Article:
Saturday, February 21, 2004

A Hollywood Love Affair With Paris

Last night I saw "Something's Gotta Give." I'm not a big fan of either Jack Nicholson, or Diane Keaton (although I hope my teeth look as good as hers when I'm that age), but overall I enjoyed the movie. I couldn't help laughing whenever Keanu Reeves, who played an ER doctor, was on screen because he's just so stiff and Theodore (Ted) Loganesque.

The most interesting thing about this movie was that I thought it was a perfect advertisement for vacationing in Paris. Hollywood seems to have a thing for Paris, exhibited by its use in romantic comedies and the stars that live there (e.g. Johnny Depp?). After the whole Freedom Fries and boycott France uproar last year, I though this was a more subtle and therefore effective vehicle for trying to convince people to go to Paris than Woody Allen's condescending and creepy ("I want to French Kiss my step-daughter/wife") ads. I actually caught myself wanting to visit Paris. On screen, it seemed romantic and sophisticated. The waiters and doormen were charming and polite (the "smile campaign" must have been on then), the food was delicious, and the streets were snow-covered and magical.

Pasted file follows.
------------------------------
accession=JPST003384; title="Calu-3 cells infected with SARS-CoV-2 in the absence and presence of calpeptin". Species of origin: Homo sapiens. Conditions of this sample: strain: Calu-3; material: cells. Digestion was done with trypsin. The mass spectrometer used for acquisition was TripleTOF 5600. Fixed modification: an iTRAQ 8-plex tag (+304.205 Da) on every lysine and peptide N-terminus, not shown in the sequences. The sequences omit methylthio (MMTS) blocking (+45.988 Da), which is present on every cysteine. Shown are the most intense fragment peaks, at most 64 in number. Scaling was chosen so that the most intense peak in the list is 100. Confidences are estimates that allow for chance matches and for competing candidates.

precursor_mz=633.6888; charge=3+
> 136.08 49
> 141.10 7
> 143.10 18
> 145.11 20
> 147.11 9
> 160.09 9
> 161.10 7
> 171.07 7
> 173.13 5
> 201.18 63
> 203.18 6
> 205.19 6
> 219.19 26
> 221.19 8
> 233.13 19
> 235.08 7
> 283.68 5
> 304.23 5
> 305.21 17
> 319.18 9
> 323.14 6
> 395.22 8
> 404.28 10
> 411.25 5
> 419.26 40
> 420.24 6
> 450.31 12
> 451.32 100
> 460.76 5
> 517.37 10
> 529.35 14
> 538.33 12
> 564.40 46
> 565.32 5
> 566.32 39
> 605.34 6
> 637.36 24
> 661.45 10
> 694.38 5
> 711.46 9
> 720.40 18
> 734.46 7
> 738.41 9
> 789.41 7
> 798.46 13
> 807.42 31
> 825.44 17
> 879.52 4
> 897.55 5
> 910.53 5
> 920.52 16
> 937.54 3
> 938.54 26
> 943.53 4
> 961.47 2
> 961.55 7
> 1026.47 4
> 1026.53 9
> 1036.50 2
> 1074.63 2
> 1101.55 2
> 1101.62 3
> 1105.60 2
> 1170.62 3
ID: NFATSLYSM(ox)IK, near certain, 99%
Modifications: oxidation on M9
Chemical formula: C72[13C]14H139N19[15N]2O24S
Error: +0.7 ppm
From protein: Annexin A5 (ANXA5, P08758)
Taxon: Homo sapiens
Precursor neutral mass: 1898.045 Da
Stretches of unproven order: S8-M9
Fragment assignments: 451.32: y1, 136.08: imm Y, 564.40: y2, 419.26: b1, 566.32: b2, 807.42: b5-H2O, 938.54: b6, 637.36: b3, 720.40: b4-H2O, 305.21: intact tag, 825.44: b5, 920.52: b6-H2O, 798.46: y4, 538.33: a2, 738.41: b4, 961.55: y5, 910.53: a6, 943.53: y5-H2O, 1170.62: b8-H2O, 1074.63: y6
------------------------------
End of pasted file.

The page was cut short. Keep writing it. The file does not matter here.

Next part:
I took 4 1/2 years of French in school and always dreamed of going to Paris and visiting the Louvre, the Arc de Triumphe, and the palace of Versailles. But lately, reading the French press, I don't think I'd feel comfortable there. Parisians seem to hate Americans. I was especially hurt by a poll taken during Operation Iraqi Freedom where the majority of French did not want the U.S. to win. To lose means U.S. soldiers are slaughtered and until recently, I thought the French and the U.S. were on the same side. It was somewhat of a shock to me to realize that the French government is actually an adversary of the U.S. Well, I reacted the way someone does whose best friend has stabbed them in the back: snarky French jokes, and boycotting French yogurt ( can't boycott wine since I don't drink.

I think a lot of Americans felt and still feel the same way. Perhaps we Americans were naive to think that the French would think well of us since we were on the same side in two World Wars (three if you include the Cold War). But to me and others it was a genuine shock to have our European "friends" protesting the "imperialistic" USA and our President "Bush-Hitler" after 3000 of our citizens had been slaughtered in one day on our own soil. I mean I expected Russia to oppose anything we proposed in the UN and also sell anything to anybody for a quick buck because Russia has always been like that, even after the Cold War. But coming from the French and Germany, it was the ultimate betrayal. I don't know if the relations between our countries can ever be repaired.

So, I briefly considered visiting Paris under the influence of the "magic" of Hollywood, but on second thought I'd much rather visit Italy.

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